I called Steve Berrios and he told me about a wonderful singer, Olympia Alfara, who had never recorded and who was looking for professional opportunities (after she recorded with me she went on to record with Mongo Santamaria). He said he would call Julito and try to get him to set it up for me. Julito was more than willing to help. I raised money to pay for the musicians and studio from two dear friends Jerry Kriss and David Komar (there was to be a big tax right-off, which never materialized-- sorry guys). Before I knew it I was in a studio with three drummers with bata drums (two headed drums that are played in Cuban religious music) and chekeres (large gourds of various sizes with beads around them, that are hit on the bottom and shaken) and 4 singers, two men and two women.  The idea was that they would record a number of prayers. And then, in addition, the drummers would lay down about 20 minutes of rhythm for me and Steve Palitz to play over sometime later. The drummers and singers were playing music that was second nature to them. It was their religion and I didn't want to get in there way. So I just let them do their thing. The recording went quickly and easily. I dimmed the lights in the studio and held a note on the studio B3 organ to make sure the singers would be in standard tuning (so that there would be no problems over-dubbing) and they started recording. A few hours later I had about 40 minutes of magic on tape. And even more amazing, I had their trust. They knew that I was going to record over what they had performed and had the confidence that I would do the music justice. It was their religion after all. Somehow my sincerity and the fact of Cuban Roots had opened the door for me.

I played the tracks for Steve Palitz and he picked some material and we recorded over chekeres, light bright and pretty. There was another very fast piece with bata drums that Steve didn't fell comfortable with, so we did a long flute and guitar duet instead.  I took the result to an old friend, Andy Kaufman, who had always appreciated my music. He liked the concept, but it was clear that I needed to do more. I was out of money. Andy suggested that I get in touch with a recording engineer Bob Blank who might be willing to help me. I played what I had recorded so far for Bob and he made me a deal. He was doing a lot of recording for a new Latin label and they wanted to put out a Latin disco single. If I would write the charts and produce the disco record he would let me use his studio for a cut of both projects. I was in business.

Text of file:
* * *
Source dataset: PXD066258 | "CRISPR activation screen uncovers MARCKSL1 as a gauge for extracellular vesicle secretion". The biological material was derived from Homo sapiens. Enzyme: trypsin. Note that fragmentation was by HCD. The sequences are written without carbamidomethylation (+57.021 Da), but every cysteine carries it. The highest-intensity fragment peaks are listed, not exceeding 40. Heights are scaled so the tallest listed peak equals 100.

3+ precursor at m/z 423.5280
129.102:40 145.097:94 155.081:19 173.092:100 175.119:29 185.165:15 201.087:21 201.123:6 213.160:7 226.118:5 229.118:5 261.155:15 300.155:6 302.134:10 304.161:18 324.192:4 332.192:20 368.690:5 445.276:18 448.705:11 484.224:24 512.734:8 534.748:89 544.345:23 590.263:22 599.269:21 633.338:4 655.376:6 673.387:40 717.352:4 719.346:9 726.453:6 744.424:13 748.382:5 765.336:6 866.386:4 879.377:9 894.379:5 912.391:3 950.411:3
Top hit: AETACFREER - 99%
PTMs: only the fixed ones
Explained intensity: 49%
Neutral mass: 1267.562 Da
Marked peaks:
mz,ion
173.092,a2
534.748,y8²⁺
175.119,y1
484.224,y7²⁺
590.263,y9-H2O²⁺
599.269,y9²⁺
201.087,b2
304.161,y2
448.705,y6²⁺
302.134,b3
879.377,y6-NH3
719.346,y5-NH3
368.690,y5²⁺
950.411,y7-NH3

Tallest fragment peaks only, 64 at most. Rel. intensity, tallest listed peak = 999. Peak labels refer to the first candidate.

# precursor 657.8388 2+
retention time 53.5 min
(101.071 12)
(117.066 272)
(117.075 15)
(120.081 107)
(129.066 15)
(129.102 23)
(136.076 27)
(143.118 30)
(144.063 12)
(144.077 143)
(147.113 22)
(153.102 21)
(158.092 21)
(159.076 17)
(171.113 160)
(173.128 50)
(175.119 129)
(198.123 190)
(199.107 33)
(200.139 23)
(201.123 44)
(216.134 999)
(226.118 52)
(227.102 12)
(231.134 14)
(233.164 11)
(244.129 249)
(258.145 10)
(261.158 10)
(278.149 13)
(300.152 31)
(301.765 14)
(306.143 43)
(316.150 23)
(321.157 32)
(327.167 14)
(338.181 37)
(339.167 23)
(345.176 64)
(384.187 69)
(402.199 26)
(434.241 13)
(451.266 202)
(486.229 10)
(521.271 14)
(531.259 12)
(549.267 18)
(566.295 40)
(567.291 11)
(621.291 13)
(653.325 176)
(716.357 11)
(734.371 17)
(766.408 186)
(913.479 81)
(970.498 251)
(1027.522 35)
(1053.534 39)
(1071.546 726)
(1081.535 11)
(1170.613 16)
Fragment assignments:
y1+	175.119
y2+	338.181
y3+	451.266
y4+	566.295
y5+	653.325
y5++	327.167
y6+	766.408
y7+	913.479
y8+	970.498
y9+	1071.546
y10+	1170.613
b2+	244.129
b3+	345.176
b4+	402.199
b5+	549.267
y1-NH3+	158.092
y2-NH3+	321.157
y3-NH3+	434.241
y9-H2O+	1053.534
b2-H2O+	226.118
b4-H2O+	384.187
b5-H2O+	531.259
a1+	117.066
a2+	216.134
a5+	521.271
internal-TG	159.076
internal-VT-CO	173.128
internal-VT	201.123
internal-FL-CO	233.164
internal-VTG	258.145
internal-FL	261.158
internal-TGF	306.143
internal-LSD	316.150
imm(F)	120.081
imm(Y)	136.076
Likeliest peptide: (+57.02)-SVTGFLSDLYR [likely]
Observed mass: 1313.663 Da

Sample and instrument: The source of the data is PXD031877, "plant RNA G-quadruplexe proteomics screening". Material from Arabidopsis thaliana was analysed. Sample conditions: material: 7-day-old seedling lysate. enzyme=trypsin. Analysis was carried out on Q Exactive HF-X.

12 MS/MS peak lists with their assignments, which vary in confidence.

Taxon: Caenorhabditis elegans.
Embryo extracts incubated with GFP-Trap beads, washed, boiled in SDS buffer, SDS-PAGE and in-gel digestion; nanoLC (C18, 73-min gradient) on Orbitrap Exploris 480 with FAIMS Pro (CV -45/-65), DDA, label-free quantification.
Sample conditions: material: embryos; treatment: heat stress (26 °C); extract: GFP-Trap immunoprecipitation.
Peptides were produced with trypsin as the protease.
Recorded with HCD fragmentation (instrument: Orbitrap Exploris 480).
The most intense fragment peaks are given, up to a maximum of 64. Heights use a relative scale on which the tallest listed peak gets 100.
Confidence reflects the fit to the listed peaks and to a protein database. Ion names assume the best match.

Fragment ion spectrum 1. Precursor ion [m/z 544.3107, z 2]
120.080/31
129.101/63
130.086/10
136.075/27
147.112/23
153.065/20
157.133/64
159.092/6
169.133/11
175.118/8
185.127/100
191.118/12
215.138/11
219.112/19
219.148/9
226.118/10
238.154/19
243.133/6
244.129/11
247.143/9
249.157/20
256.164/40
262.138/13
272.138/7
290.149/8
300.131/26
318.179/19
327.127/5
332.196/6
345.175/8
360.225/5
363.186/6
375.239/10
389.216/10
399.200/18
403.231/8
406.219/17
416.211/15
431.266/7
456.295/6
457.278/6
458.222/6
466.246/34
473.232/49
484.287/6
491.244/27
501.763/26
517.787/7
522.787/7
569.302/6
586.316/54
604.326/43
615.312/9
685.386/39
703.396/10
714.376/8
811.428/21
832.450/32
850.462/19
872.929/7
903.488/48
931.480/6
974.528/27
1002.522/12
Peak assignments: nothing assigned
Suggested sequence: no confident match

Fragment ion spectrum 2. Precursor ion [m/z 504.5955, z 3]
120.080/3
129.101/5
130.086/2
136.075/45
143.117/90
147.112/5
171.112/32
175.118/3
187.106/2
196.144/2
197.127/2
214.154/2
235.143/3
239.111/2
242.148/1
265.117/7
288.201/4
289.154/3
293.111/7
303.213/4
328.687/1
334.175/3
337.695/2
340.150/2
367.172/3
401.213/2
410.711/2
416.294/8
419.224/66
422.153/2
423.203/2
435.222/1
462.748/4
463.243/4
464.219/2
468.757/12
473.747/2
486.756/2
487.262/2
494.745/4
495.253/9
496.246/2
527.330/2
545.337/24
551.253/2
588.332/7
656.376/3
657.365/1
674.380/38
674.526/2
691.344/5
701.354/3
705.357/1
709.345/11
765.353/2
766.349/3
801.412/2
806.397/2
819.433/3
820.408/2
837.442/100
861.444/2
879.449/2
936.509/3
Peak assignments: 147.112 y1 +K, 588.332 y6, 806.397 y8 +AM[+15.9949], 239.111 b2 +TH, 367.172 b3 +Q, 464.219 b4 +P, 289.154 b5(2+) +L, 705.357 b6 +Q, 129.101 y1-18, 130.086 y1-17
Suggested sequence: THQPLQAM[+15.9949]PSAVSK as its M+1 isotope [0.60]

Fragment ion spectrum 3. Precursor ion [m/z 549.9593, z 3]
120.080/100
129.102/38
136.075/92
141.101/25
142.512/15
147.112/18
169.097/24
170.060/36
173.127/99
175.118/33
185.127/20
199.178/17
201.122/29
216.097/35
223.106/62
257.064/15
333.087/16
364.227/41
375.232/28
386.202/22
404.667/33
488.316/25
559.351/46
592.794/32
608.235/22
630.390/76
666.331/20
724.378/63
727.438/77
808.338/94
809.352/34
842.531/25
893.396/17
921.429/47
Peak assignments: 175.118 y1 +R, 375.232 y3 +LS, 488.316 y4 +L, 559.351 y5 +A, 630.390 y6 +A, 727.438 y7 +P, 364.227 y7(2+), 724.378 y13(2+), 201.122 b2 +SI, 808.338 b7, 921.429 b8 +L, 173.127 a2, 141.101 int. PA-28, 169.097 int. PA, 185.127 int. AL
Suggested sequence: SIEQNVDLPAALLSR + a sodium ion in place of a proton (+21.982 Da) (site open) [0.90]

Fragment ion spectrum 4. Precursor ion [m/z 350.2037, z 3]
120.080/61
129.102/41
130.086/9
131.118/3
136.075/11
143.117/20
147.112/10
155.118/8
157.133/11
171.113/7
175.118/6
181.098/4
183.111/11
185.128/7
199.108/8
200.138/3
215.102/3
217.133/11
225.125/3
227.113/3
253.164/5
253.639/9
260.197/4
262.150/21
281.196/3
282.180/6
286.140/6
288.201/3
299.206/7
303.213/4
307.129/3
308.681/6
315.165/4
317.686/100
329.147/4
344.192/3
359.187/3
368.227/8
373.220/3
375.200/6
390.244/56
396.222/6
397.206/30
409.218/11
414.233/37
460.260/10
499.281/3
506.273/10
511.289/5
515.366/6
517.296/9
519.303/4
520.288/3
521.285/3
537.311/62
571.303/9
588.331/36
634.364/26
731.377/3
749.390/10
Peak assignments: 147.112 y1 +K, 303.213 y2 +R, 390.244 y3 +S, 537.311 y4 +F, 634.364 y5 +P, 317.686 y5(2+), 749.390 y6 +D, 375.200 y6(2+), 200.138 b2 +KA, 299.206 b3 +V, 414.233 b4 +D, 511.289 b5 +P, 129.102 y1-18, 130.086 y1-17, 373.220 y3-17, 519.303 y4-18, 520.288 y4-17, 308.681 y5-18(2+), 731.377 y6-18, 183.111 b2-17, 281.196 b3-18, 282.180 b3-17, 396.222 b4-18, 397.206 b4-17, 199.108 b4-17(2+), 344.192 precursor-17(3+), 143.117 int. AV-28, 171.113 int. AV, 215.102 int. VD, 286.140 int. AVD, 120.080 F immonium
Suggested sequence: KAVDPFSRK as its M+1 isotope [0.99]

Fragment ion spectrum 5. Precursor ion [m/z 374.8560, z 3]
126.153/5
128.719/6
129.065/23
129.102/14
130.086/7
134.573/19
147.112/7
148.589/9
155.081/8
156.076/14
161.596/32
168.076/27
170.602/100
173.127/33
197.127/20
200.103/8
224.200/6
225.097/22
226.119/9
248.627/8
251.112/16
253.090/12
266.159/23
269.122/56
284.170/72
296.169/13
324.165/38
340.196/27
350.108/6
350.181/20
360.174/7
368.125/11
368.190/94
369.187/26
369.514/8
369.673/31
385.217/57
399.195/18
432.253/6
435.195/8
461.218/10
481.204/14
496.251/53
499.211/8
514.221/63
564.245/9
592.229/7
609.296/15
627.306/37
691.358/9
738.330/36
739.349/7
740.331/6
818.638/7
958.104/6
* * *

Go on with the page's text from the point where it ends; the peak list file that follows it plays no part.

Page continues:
Now that I had free studio time I could think bigger. I listened to what Steve Palitz and I had done and heard cellos playing lush backgrounds.. So I wrote for 3 cellos and had a young classical cellist add them to what we had recorded. I did a similar thing with the flute and guitar duet, getting a fine young French horn player to add 4 horn parts playing rich and emotional chords. I was getting the studio time for free, but musicians cost money and I was just scraping by. I redid the flute solos to fit the new settings. I still had the fast piece with bata drums. I listened closely and heard the individual parts of each drum. That gave me an idea. I rented a concert marimba and played along on the marimba with each of three bata drums (low, high and medium). Bata drums have two heads so I played with two sticks following along with the drum patterns. I had written out a sequence of chord changes and moved each marimba part through the sequence. I then recorded three tracks of flute on top of that rich texture of drums and marimba. And added some marimba to the other guitar/cello piece as a bass line. 

The instrumentals were finished. But what about the prayers. So far there were voices and drums. Short of money as always, I thought of using various keyboard instruments (all available in the studio) to give harmonic and rhythmic structure. All I would need is to find the right keyboard player. The great Columbian pianist Edy Martinez had played on a demo of the material for Cuban Roots that got me the record date and was understandably disappointed when the record was made with Chick Corea instead. So when I told him of my new project and who had recorded the drums and voices he was happy to work with me. Edy and I went into the studio and Edy recorded multiple tracks of keyboards over the prayers (piano, organ, Fender Rhodes and synthesizer). Although he was doing the playing we worked out the keyboard concept together. One of the prayers was for Ochun, it has a difficult shift in rhythm in the middle and Edy and I took turns playing bass lines on a synthesizer until we found one that worked and than Edy recorded it. I added flute parts for one of the prayers, a three flute ensemble supporting and accentuating the voices and keyboards. I was in heaven. I was a musician again! 

I played the result, the 'Orisha Suite,' for a few record companies and sent it around to musicians. I was sure I was on my way.


Reza said...

Most interesting life story
And what an album Cuban Roots is !!So many thanks

mark weinstein, jazz flutist said...

Reza, thank you for the comment. Cuban Roots has made more of an impact than anything I have done before or since. But it took almost ten years before it happened. I can only hope for as much for my flute records.